10 Songs, 34 Minutes

EDITORS’ NOTES

Slightly bigger and brassier than Clint Black’s first two albums, The Hard Way marks a subtle but crucial evolution in the singer’s style — a shift best symbolized by the album’s cover, a goofy photo of Black mugging for the camera in cheesecake cowboy garb. The material is far from corny, but songs like “We Tell Ourselves,” “Something to Cry About” and “When My Ship Comes In” are brighter and more driving than Black’s previous folk-oriented style. Fans loved Black’s newfound confidence, and the success of the aforementioned songs caused the singer to explore new ways of blending modern country techniques with his patented acoustic-based approach. That method is represented by “The Hard Way,” “Buying Time” and “Burn One Down,” plainly strummed acoustic songs that are embellished by James Stroud’s production touches — specifically a chorus of back-up singers and hefty drums. As has become his custom, Black closes the album with a beautifully crafted piece of bluegrass — anyone who doubts his commitment to taste and craft need only listen once to “Wake Up Yesterday.”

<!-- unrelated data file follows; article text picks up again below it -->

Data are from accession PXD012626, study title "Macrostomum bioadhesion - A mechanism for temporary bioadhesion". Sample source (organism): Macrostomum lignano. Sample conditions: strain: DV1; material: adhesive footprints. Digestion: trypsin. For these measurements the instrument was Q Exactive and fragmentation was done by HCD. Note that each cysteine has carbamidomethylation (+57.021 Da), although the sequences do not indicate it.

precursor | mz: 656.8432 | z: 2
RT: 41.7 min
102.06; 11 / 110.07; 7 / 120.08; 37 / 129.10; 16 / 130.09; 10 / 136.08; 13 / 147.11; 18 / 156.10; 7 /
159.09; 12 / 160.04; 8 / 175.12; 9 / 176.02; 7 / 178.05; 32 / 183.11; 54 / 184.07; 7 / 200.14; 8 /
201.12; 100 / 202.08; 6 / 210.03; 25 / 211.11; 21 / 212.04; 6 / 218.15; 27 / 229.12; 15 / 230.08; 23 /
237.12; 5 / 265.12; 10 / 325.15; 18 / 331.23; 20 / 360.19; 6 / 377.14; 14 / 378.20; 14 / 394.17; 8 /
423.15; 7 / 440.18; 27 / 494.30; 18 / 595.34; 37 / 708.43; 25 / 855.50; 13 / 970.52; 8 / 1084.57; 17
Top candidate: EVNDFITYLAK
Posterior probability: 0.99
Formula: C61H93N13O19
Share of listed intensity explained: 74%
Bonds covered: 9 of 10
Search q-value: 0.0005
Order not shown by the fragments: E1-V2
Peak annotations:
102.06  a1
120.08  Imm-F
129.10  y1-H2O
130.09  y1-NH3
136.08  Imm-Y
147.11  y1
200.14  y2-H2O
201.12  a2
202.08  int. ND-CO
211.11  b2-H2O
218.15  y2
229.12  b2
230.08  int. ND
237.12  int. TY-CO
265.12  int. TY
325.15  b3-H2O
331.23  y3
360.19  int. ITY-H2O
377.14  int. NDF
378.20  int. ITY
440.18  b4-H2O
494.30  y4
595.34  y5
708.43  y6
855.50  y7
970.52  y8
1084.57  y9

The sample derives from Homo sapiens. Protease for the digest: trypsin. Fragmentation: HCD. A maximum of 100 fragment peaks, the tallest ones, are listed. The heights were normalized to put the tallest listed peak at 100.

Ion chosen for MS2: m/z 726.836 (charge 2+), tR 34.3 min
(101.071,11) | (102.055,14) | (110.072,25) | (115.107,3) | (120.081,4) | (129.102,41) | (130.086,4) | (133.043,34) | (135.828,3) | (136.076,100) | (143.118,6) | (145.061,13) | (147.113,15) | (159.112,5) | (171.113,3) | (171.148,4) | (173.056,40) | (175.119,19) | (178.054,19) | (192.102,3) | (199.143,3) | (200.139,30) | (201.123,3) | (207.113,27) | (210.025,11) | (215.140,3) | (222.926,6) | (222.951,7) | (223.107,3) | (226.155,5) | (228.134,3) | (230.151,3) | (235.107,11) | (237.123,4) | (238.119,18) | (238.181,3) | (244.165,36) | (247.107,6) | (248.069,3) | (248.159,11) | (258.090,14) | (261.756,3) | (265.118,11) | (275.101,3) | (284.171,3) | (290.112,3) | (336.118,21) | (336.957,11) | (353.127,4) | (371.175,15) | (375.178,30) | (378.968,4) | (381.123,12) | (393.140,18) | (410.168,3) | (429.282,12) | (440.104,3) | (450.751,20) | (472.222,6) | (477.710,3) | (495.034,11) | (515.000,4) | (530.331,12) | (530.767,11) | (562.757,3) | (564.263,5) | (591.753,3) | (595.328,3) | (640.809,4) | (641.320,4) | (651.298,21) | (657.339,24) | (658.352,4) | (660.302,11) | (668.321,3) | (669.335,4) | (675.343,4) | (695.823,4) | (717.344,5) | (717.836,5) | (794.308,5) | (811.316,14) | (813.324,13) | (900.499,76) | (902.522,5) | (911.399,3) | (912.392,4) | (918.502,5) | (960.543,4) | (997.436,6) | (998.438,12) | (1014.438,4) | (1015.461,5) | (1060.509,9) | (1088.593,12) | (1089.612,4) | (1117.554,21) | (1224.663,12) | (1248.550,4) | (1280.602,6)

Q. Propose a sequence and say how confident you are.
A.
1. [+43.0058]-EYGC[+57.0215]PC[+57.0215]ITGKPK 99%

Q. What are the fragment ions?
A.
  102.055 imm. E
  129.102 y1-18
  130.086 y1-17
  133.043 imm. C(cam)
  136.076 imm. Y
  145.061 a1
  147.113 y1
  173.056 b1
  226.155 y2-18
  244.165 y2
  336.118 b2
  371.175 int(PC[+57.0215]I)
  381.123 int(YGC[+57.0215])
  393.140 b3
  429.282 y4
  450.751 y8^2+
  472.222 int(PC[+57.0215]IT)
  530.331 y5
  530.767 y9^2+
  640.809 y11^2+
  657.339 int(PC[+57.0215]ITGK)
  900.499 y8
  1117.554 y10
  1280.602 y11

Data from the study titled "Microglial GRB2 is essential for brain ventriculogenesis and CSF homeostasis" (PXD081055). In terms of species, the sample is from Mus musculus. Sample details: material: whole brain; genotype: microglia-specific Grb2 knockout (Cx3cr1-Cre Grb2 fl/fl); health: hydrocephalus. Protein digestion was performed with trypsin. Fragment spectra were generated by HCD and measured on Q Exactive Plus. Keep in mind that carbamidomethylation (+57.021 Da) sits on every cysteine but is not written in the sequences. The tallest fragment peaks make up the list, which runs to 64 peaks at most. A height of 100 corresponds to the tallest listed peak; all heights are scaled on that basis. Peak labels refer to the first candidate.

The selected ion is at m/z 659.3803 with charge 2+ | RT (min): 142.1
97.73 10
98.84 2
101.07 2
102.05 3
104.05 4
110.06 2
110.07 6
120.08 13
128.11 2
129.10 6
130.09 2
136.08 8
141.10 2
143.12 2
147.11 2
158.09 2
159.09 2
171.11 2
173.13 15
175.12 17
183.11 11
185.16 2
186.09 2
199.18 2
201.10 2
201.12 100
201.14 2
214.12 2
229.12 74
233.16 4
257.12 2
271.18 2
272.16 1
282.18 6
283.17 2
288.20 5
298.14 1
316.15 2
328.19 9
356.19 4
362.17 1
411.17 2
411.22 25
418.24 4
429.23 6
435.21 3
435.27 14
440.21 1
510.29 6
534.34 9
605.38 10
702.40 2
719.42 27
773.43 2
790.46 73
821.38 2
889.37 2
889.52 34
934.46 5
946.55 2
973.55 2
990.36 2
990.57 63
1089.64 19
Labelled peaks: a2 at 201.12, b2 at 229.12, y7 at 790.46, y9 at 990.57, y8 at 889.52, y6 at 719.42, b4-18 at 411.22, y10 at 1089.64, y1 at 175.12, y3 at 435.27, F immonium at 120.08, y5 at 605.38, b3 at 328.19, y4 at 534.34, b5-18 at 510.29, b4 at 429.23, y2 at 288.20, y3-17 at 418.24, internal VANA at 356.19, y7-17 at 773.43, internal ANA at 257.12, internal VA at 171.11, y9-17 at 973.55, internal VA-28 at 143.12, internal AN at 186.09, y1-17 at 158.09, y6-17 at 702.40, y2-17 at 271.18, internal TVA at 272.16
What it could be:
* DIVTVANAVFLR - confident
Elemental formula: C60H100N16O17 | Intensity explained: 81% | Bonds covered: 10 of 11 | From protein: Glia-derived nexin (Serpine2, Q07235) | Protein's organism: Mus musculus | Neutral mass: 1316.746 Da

EDITORS’ NOTES

Slightly bigger and brassier than Clint Black’s first two albums, The Hard Way marks a subtle but crucial evolution in the singer’s style — a shift best symbolized by the album’s cover, a goofy photo of Black mugging for the camera in cheesecake cowboy garb. The material is far from corny, but songs like “We Tell Ourselves,” “Something to Cry About” and “When My Ship Comes In” are brighter and more driving than Black’s previous folk-oriented style. Fans loved Black’s newfound confidence, and the success of the aforementioned songs caused the singer to explore new ways of blending modern country techniques with his patented acoustic-based approach. That method is represented by “The Hard Way,” “Buying Time” and “Burn One Down,” plainly strummed acoustic songs that are embellished by James Stroud’s production touches — specifically a chorus of back-up singers and hefty drums. As has become his custom, Black closes the album with a beautifully crafted piece of bluegrass — anyone who doubts his commitment to taste and craft need only listen once to “Wake Up Yesterday.”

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